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'THE GEOLOGY AND MINERAL RESOURCES OF DHUFAR PROVINCE, MUSCAT AND OMAN' [‎16v] (22/96)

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The record is made up of 1 item (47 folios). It was created in 1947. It was written in English. The original is part of the British Library: India Office The department of the British Government to which the Government of India reported between 1858 and 1947. The successor to the Court of Directors. Records and Private Papers Documents collected in a private capacity. .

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eastwards from west-north-west of Risut, is the wadi A seasonal or intermittent watercourse, or the valley in which it flows. system ’of the
Nagar Ghaiz. None of these streams is actually perennial, judged
on a visible flow of water, but there seems to be a subterranean flow
seawards in some cases.
13. The only explorer who appears to have travelled in the
region north of the watershed, previous to my tour, was Mr. Bertram
Thomas. He recognizes the following wadis westwards from about
longitude 54° 30' E.: wadi A seasonal or intermittent watercourse, or the valley in which it flows. Dhahibun from near Dhikur, with two
tributaries—the Ingudan and the Ghazal; next the wadi A seasonal or intermittent watercourse, or the valley in which it flows. from
Hanun known as the Rakibit; then the wadi A seasonal or intermittent watercourse, or the valley in which it flows. through Mughagha
water-hole called the Dauka with its two west tributaries the Istu
and the Hauf; then comes the wadi A seasonal or intermittent watercourse, or the valley in which it flows. through Ayun named the
Ghudun with a tributary from the east—the Haluf, and another
lower down from the west—the Ghara. All these wadis are dry in
the cold weather and hot months. Although I visited the pool of
Ayun and sat in the cave overlooking it below the dry waterfall, I
was unable to get the name of the wadi A seasonal or intermittent watercourse, or the valley in which it flows. (the Ghudun of Bertram
Thomas). Then on my way to Hanun I crossed an important wadi A seasonal or intermittent watercourse, or the valley in which it flows.
known locally as Heelah (which may be Bertram Thomas’ Dauka).
Again I could get no name for the important wadi A seasonal or intermittent watercourse, or the valley in which it flows. in which Hamm
(camp) occurs, but it is the Rakibit according to Bertram Thomas’
map. I travelled eastwards from Hanun and encountered a large
wadi A seasonal or intermittent watercourse, or the valley in which it flows. in which is the Thenut spring but in this case not under
the dry waterfall where there is a cave. This may be the wadi A seasonal or intermittent watercourse, or the valley in which it flows.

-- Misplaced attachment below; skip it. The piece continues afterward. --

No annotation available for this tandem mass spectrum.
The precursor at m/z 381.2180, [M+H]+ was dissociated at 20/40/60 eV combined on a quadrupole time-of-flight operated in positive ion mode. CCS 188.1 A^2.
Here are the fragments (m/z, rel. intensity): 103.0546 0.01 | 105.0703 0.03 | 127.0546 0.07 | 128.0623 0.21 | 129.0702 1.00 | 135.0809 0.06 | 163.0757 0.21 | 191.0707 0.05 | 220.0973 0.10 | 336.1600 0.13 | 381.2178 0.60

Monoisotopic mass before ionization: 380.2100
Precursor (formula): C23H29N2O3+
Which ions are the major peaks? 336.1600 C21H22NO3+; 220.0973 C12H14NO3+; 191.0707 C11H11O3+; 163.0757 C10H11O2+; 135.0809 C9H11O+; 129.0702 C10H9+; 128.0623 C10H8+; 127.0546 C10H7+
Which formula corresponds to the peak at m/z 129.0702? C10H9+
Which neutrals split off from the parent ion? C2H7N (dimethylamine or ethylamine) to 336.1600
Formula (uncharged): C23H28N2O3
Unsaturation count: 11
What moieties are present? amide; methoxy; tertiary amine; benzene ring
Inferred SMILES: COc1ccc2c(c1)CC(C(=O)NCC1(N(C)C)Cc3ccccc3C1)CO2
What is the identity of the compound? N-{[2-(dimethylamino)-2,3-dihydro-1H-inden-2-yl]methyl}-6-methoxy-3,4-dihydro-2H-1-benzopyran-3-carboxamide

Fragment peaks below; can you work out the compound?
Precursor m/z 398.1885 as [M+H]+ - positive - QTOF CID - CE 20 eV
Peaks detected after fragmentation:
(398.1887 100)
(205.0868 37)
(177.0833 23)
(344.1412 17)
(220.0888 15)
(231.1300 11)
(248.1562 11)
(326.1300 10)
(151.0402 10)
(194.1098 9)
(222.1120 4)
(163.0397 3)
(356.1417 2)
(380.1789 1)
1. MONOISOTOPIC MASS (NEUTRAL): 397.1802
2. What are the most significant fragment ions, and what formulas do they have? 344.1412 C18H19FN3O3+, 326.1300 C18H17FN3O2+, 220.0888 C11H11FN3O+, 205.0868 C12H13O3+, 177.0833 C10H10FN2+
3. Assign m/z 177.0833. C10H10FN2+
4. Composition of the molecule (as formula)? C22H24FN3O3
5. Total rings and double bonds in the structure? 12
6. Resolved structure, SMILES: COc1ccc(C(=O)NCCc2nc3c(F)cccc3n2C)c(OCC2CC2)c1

Ghazal.
14. Eastwards from the Thenut spring wadi A seasonal or intermittent watercourse, or the valley in which it flows. there is an
important wadi A seasonal or intermittent watercourse, or the valley in which it flows. known as the Zaq, the rock-bed of which shows the
scour of flood water. There is a pool in the bed which may be called
Zaq and the wadi A seasonal or intermittent watercourse, or the valley in which it flows. may have another name which I failed to discover.
J“ e camp was at Har’at under the cliff of a wadi A seasonal or intermittent watercourse, or the valley in which it flows. below a dry
fall, but there was no water. It might be the Ingudan wadi A seasonal or intermittent watercourse, or the valley in which it flows.
'T^rtram Thomas). Eastwards again is an important wadi A seasonal or intermittent watercourse, or the valley in which it flows. in
which there is a large pool under a dry waterfall and in front of a
cave. The place is called Obet, but later was given as Eeyath. It
belongs to the Dhahibun wadi A seasonal or intermittent watercourse, or the valley in which it flows. system. Finally, almost on the
watershed, A1 Qutun, at Nissa (Na’Sah) camp the valley opens
northwards. The most astonishing feature of these north-flowing
wadis is the abundant evidence of flood discharges. Below the
pool at Ayun across the wadi A seasonal or intermittent watercourse, or the valley in which it flows. the width is 250 feet with flood water
signs 4 leet above the bed, and I reckoned a discharge of over
m ion cubic feet in 12 hours only. At Hanun the evidence was
similar and a 12-hour flood, on evidence there, indicated upwards
mi ~ 0 5! C1 ikic feet. I have already remarked on the scour
v dence of the Zaq, but the wadis of the Thenut and Obet camps
bedslnfbod ^ arge vo ^ umes °f water have passed down their
15.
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30 incl:
June ai
the rail
restrict!
very su
highlan
part of
drainag
is uncei
times b
as regai
difficult
every y
and the
slopes c
of run-c
16.
flows nc
(waters]
from tti
there is
and act
slopes,
flat anc
slopes i
valleys
water w
very sei
water,
subtem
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under d
time the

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This booklet contains a comprehensive geological report compiled by Sir Cyril Sankey Fox for the Omani Government in 1947. The booklet is the first general mineral audit of the southern reaches of Oman, near its border with Yemen, along with a detailed description of the geography. The mineral audit includes descriptions of potential oil deposits. The booklet also contains a map of the Dhufar coast.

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1 item (47 folios)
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'THE GEOLOGY AND MINERAL RESOURCES OF DHUFAR PROVINCE, MUSCAT AND OMAN' [‎16v] (22/96), British Library: India Office Records and Private Papers, IOR/L/PS/12/1422, ff 6-53, in Qatar Digital Library <https://www.qdl.qa/archive/81055/vdc_100058140641.0x000022> [accessed 5 March 2024]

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